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And he dreamed, and behold a ladder set

up on the earth, and the top of it reached to heaven, and behold the angels of God ascending and descending on it.

In consequence of the anger excited in the breast of Esau, and his determination to take signal vengeance on Jacob for the manner in which he had supplanted him in his father's blessing, Jacob was obliged to quit his home, and this falling in with the desire of his father that, like himself, he should not marry one of the daughters of Canaan, but one of Abraham's family, he was sent on a journey into Haran where they dwelt, a distance of ive hundred miles, without attendance, or other accommodations; with nothing, as he

afterwards says of himself, but his staff. We find him here at the conclusion of his first day's solitary journey. Consider his situation. He has been driven from a plentiful home, and from kind parents, by circumstances arising out of his own misconduct; he has a long journey before him, and he knows not what of danger, pain, and trouble; he takes up his first night's lodging on the ground, with stones for his pillow. Surely we may suppose that he felt his present houseless and desolate situation ; surely we may hope that it brought his deceit to his remembrance, and that he laid his head on the hard stone, and his body on the bare ground, with a feeling sense of his transgression on his mind. Such is his situation. Yet here he finds that God has not forsaken him. In his sleep the divine assurance is given him that the promise shall be fulfilled to him ; his father's blessing is confirmed; and the covenant made with Abraham, and repeated to Isaac, is again renewed with him. Thus did he experience both in his present temporal sufferings, and in the divine promises and consolations, a proof of what was afterwards so beautifully set forth in the 89th Psalm as the dealings of God with his servant David, then typify. ing his own greater descendant, “If his children forsake my law, and walk not in my judgments; if they break my statutes and keep not my commandments; then will I visit their transgression with the rod, and their iniquity with stripes. Nevertheless my loving-kindness will I not utterly take from him, nor suffer my faithfulness to fail. My covenant will I not break, nor alter the thing that is gone out of my lips.”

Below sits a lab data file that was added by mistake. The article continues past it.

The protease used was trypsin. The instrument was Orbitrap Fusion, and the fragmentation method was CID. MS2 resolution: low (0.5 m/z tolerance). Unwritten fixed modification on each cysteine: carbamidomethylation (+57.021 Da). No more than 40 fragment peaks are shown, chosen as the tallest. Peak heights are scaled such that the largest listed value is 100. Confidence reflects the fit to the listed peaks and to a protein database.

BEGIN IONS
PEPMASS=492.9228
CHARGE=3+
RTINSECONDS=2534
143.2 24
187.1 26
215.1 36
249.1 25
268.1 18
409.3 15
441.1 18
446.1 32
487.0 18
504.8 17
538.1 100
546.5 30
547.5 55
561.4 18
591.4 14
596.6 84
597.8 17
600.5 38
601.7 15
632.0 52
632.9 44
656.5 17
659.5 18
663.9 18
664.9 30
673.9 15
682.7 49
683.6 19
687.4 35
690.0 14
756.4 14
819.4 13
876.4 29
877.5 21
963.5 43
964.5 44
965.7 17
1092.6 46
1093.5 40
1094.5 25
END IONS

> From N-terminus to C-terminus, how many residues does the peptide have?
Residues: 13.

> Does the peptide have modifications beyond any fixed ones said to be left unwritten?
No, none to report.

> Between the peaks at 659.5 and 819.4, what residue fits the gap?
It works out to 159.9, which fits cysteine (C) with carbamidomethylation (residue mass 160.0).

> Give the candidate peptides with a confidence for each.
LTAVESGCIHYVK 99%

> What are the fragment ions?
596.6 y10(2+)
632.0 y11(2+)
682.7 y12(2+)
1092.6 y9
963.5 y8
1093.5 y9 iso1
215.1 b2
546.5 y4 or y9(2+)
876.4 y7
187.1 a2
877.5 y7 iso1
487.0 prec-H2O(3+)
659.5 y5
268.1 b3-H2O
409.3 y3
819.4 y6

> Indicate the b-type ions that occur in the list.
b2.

I. In the first place we will consider the circumstances of Jacob's dream, and the use which may

be made of it by ourselves. Thus we read. “He dreamed, and behold a ladder set up on the earth, and the top of it reached to heaven : and behold the angels of God ascending and descending on it. And behold the Lord stood above it.” The dream was a representation to bim, and through him to us, of the constant providence of God, which is in great measure carried on by the ministration of his holy angels. These are in vast numbers, and of various ranks. Surrounding his throne they do his pleasure, and find their own in executing his commands. They are especially ministering spirits unto the heirs of salvation, while they have been not unfrequently employed in pouring out the vials of his wrath upon the guilty. But the Lord God is himself their creator, sovereign, and head; and so he appeared to Jacob in the dream, standing on the top of the ladder, as if he were sending them on his errands, and receiving their communications.

But the dream intimates also that there is a communication between heaven and earth, and a way of access from this lower world to the father of spirits. That way is opened through the propitiatory sacrifice of the blessed Jesus, the mediator between God and man.

He is a spiritual ladder for a renewal of the intercourse between heaven and earth. He is the way; through him we have access by the Spirit to the father; and “ the angels of God” may be seen by the eye of faith “ ascending and descending upon him.” Through him we are permitted

to make our requests known unto God, privileged to enjoy a communion with him, and blessed with communications of his love and favour. By faith in the sacrifice of Christ, by love and obedience to him, we ascend step by step, even as we grow in grace and in the knowledge of our God and Saviour Jesus Christ, till we come into the immediate presence of the eternal, infinite, and everblessed God in the heaven of heavens wherein he dwelleth. Is it a great thing that we are thus permitted, through the grace of the Saviour, to draw nigh unto God at present by faith, and prayer, and love, and hope, and eventually to ascend to the mount Zion above, where is an innumerable company of angels, and the spirits of the just made perfect, and God the judge of all, and Jesus the mediator of the new covenant? Is it not also a great thing that God should condescend to come down to us, that the eternal Son has himself been made manifest in the flesh, and dwelt among us, and that the Holy Ghost, the Comforter, is given unto us, that he may abide with us for ever, and that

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